Buffer Busy Waits in Oracle
Buffer busy waits is directly related to I/O in statspack report its also directly relate to “db file sequential read” and “db file scattered read”
Buffer busy wait happens for two reasons:
1. Another session is reading the block into the buffer
2. Another session holds the buffer in an incompatible mode to our request.
In this, when we insert data into the block when it filled with multiple insert are full, then it go to next block of the free list of a table and so on.
When we access data multiple user start reading the table, full scan occurred and one user will actually read the block physically off disk, and cause other user will wait on buffer busy wait for the physical I/O to complete.
Top 5 Timed Events % Total Event Waits Time(s) Ela Time ------------------------- --------- ---------- -------- db file sequential read 22,598 12,357 38.44 db file scattered read 21,519 7,566 31.74
For reducing buffer busy waits, need to reduce the I/O on system.
1. For reducing I/O, need to optimize the SQL queries to access rows with fewer block reads.
2. Create index for more optimal read.
3. Adjusting the DB Write process
4. Adding free list in table and indexes
Note: If db_buffer_cache is high then also you get buffer busy waits.
If some block is locked by first session which is incompatible mode of request from second session then second session need to waits for first session.
To get this information, we have v$session_wait performance view
It will let us know what is being waited for and why the wait is occurring.
Query V$session_Wait view: Following three column help to identified the cause:
P1: Returned the file number for the data file involved in the wait.
P2: Blocked Number in file involved in wait.
P3: Reason code describing why the wait is occurring.
select p1 "File #", p2 "Block #",p3 "Reason Code"
where event = 'buffer busy waits';
Fetch the segment name and type from following query:
where file_id = &P1
and &P2 between block_id and block_id + blocks -1;
It will provide the table or index name causing problem and for reason code parameter P3 will help.
You need to follow the following table to know the reasons:
|0||Block is being read into buffer cache.|
|100||Need to NEW the block, but the block is currently read by another session(most likely for undo).|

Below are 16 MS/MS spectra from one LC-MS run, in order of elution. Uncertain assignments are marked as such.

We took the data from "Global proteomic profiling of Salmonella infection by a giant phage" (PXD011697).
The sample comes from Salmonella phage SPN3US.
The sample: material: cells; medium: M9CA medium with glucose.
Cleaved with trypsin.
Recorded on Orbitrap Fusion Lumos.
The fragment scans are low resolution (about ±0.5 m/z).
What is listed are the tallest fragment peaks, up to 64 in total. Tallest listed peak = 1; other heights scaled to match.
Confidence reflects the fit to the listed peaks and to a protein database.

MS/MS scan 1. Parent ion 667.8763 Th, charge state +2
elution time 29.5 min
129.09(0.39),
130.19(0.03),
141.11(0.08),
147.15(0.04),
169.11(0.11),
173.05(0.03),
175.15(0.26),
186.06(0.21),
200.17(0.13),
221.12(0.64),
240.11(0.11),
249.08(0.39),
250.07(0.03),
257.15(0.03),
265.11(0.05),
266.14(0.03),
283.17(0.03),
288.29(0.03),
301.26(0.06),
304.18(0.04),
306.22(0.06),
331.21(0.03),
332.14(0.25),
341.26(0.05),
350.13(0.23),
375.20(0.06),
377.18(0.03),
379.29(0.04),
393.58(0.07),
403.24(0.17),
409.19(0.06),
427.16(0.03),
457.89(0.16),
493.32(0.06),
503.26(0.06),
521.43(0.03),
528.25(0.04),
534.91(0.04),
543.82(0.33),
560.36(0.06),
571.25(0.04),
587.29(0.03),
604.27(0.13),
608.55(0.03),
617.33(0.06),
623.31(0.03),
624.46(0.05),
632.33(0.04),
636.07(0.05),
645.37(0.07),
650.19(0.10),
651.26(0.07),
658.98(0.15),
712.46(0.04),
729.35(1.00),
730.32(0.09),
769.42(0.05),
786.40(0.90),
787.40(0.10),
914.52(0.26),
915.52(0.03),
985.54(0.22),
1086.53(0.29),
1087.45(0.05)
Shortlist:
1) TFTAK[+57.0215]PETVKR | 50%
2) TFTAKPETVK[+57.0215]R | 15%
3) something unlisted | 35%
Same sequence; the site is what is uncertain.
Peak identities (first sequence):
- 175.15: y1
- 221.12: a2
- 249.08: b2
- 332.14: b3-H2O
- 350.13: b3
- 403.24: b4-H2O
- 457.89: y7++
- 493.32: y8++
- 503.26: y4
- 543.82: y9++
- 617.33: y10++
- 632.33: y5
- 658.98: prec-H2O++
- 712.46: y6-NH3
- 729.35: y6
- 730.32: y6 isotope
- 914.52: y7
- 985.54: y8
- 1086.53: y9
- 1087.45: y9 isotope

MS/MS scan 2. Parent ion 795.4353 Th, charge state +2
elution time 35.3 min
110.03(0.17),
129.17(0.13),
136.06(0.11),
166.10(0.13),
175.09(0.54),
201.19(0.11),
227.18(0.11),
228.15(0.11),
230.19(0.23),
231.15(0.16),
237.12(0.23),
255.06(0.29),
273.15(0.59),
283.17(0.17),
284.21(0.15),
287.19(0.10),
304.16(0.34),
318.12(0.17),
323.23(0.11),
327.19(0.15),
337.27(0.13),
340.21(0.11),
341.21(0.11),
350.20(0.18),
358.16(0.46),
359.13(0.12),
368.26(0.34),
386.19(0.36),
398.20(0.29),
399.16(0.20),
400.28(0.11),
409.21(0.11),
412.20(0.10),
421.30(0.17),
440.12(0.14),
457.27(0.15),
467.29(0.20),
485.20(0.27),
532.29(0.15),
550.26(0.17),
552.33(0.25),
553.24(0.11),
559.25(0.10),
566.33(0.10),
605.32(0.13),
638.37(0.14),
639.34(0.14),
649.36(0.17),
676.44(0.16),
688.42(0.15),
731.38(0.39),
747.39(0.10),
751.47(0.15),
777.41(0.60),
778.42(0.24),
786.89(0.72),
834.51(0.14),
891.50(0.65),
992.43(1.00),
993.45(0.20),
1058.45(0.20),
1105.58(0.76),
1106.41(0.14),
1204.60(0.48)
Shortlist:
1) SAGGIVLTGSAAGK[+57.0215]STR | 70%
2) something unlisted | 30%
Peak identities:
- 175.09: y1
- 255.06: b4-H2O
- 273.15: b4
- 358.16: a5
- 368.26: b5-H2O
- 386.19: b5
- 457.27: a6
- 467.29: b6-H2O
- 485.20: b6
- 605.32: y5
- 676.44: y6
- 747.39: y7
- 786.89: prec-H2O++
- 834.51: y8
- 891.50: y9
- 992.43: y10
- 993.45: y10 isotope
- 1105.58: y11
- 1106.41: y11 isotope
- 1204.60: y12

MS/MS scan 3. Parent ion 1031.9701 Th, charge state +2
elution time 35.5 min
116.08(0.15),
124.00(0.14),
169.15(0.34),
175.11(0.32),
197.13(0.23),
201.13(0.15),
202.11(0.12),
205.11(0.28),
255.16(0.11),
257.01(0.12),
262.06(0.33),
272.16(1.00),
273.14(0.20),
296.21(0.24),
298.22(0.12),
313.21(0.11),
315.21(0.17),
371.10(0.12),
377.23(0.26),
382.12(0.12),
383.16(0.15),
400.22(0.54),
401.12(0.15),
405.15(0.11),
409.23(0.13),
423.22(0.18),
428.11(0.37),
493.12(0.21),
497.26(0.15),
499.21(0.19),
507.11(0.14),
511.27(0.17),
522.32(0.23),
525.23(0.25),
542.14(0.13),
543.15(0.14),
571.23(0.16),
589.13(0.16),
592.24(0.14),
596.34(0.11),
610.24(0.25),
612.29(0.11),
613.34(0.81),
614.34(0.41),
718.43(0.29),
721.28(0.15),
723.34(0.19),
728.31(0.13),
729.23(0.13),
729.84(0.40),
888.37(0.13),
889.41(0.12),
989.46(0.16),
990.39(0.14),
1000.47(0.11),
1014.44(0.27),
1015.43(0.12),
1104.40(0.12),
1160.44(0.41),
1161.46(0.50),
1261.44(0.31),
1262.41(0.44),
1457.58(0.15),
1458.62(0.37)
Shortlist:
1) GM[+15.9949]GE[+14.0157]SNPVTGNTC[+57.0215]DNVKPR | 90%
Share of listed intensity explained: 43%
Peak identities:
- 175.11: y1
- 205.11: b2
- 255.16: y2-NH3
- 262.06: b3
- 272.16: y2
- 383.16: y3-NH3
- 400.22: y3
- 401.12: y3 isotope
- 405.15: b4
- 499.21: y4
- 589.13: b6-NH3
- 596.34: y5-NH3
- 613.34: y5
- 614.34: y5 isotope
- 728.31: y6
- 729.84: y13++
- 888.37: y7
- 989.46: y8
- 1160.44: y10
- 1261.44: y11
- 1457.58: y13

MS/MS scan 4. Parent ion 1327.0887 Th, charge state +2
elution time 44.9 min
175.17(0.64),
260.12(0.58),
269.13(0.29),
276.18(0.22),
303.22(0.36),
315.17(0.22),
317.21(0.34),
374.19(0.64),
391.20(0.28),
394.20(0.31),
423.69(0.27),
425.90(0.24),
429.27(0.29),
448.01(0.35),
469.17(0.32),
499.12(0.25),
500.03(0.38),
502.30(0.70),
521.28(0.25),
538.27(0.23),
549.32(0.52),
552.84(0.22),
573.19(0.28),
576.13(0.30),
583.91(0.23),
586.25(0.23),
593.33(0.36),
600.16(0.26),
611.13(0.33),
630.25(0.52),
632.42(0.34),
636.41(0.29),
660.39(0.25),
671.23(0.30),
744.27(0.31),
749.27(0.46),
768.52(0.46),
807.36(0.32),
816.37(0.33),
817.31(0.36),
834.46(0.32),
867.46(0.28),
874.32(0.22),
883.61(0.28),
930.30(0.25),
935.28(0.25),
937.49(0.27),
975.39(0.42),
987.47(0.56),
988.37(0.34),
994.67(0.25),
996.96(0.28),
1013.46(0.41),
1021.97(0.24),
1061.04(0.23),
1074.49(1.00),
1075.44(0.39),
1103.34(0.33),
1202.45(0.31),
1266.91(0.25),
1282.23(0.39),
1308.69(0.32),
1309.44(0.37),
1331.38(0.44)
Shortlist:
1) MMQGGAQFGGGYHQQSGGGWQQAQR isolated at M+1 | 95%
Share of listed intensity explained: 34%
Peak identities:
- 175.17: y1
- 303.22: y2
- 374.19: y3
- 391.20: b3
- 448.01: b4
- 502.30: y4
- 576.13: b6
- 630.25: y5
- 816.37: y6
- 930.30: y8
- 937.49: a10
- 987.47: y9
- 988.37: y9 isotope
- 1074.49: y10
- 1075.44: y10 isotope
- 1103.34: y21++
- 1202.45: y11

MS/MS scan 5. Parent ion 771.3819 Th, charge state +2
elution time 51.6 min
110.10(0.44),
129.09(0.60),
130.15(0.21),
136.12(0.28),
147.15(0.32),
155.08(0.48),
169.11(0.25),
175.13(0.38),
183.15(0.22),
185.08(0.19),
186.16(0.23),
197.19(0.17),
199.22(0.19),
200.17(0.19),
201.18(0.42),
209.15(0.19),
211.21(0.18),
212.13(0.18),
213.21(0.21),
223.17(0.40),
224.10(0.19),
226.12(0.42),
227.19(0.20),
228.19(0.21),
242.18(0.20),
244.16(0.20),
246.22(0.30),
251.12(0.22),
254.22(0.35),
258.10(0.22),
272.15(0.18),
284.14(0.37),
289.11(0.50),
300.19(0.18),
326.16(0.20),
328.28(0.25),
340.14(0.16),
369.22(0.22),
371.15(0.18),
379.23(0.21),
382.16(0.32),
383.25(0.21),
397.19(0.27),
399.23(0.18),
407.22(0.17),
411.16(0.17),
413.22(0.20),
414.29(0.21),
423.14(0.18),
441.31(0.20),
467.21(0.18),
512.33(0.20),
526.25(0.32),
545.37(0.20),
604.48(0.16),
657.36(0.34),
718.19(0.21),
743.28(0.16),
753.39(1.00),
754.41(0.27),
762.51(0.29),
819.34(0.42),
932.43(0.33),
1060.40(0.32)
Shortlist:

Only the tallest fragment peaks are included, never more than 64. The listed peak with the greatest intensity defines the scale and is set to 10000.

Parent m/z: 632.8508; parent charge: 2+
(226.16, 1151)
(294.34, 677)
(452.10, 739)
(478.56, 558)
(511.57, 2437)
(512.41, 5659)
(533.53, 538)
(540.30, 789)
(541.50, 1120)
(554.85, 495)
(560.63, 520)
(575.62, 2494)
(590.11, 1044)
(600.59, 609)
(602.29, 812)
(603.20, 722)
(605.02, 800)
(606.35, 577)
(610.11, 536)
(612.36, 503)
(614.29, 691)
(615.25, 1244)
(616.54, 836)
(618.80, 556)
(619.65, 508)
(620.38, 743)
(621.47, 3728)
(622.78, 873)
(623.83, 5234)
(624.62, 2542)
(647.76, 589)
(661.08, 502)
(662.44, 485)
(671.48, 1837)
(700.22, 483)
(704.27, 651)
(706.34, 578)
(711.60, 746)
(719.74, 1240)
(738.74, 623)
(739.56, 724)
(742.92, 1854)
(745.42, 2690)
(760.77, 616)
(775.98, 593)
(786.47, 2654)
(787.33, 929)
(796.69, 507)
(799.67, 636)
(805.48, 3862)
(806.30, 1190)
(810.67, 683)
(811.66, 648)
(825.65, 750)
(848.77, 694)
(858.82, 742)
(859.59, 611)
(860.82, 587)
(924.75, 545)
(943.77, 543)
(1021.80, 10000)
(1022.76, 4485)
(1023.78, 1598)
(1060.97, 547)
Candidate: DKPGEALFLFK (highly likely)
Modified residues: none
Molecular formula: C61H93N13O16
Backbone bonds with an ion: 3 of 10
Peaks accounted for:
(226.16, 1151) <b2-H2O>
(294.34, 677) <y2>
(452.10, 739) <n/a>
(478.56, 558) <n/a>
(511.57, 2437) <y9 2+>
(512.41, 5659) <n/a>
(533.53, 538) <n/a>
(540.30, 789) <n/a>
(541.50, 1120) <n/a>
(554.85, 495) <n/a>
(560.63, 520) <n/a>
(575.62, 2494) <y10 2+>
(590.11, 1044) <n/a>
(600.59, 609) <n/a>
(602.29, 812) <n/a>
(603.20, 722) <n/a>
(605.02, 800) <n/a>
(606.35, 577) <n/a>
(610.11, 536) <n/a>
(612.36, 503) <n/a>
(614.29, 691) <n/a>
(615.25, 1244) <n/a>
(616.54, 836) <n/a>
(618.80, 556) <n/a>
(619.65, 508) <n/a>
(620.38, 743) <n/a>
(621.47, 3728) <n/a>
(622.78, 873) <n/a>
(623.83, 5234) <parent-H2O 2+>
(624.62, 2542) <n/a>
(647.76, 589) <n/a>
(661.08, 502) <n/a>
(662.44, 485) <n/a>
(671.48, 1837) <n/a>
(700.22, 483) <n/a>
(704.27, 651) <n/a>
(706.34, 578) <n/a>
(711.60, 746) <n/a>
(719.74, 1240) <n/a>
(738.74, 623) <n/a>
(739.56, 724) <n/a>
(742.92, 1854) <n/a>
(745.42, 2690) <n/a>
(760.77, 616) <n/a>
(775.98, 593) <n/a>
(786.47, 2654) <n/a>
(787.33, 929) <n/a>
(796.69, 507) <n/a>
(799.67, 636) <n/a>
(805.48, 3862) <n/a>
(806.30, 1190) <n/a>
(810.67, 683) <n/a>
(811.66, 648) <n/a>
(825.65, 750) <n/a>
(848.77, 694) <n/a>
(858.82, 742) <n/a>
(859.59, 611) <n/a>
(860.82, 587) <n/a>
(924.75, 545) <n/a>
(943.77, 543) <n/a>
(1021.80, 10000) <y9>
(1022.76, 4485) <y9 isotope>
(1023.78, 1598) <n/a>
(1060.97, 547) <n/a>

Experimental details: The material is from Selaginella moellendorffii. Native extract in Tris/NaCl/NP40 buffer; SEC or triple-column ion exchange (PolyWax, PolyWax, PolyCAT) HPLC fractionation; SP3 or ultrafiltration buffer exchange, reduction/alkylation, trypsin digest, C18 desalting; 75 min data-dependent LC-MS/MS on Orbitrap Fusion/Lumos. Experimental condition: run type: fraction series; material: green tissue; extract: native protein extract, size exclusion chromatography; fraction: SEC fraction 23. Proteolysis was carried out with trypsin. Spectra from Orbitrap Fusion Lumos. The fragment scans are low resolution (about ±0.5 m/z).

|110||Need to have CURRENT block either in shared or exclusive, but the block is being read into cache by another session so, we have to wait until it’s read is completed.|
|120||Get the block in current mode, but else session is currently reading it into the cache. The solution is to wait for the user to complete the read. This occurs during buffer lookup.|
|130||Block is being read by another session, no other suitable block image was found, so one must wait until the read is completed. This may also occur after a buffer cache assumes deadlock. The kernel cannot get a buffer in a certain amount of time and assumes a deadlock; therefore, it will read the CR version of the block.|
|200||Need to NEW the block, but someone else is using the current copy; therefore, one has to wait for that user to finish.|
|210||The session wants the block in SCUR or XCUR mode. If this is a buffer exchange or the session is in discrete TX mode, the session waits for the first time and the second time escalates the block as a deadlock, so it does not show up as waiting very long. In this case, the statistic exchange deadlocks is incremented, and the CPU for the buffer deadlock wait event is revealed.|
|220||During buffer lookup for a CURRENT copy of a buffer, the buffer has been found, but someone holds it in an incompatible mode, so one has to wait.|
|230||The systems is trying to get a buffer in CR/CRX mode, but a modification has started on the buffer that has not yet been completed.|
|231||CR/CRX scan found the CURRENT block, but a modification has started on the buffer that has not yet been completed.|
|–||A modification is happening on a SCUR or XCUR buffer but has not yet completed.|
Oracle tasks repeatedly reading the same blocks, as when many Oracle sessions scan the same index.
For resolving each type of contention situations, following are few points:
Undo header contention: Increase the number of rollback segments.
Segment header contention: Increase the number of freelists and use multiple freelist groups, which can make a difference even within a single instance.
Freelist block contention: Increase the freelists value. Also, when using Oracle Parallel Server or Real Application Clusters, one must be certain that each instance has its own freelist groups.
Data block contention: Identify and eliminate hot blocks from the application via changing pctfree and or pctused values to reduce the number of rows per data block. Check for repeatedly scanned indexes. Since each transaction updating a block requires a transaction entry, we might increase the initrans value.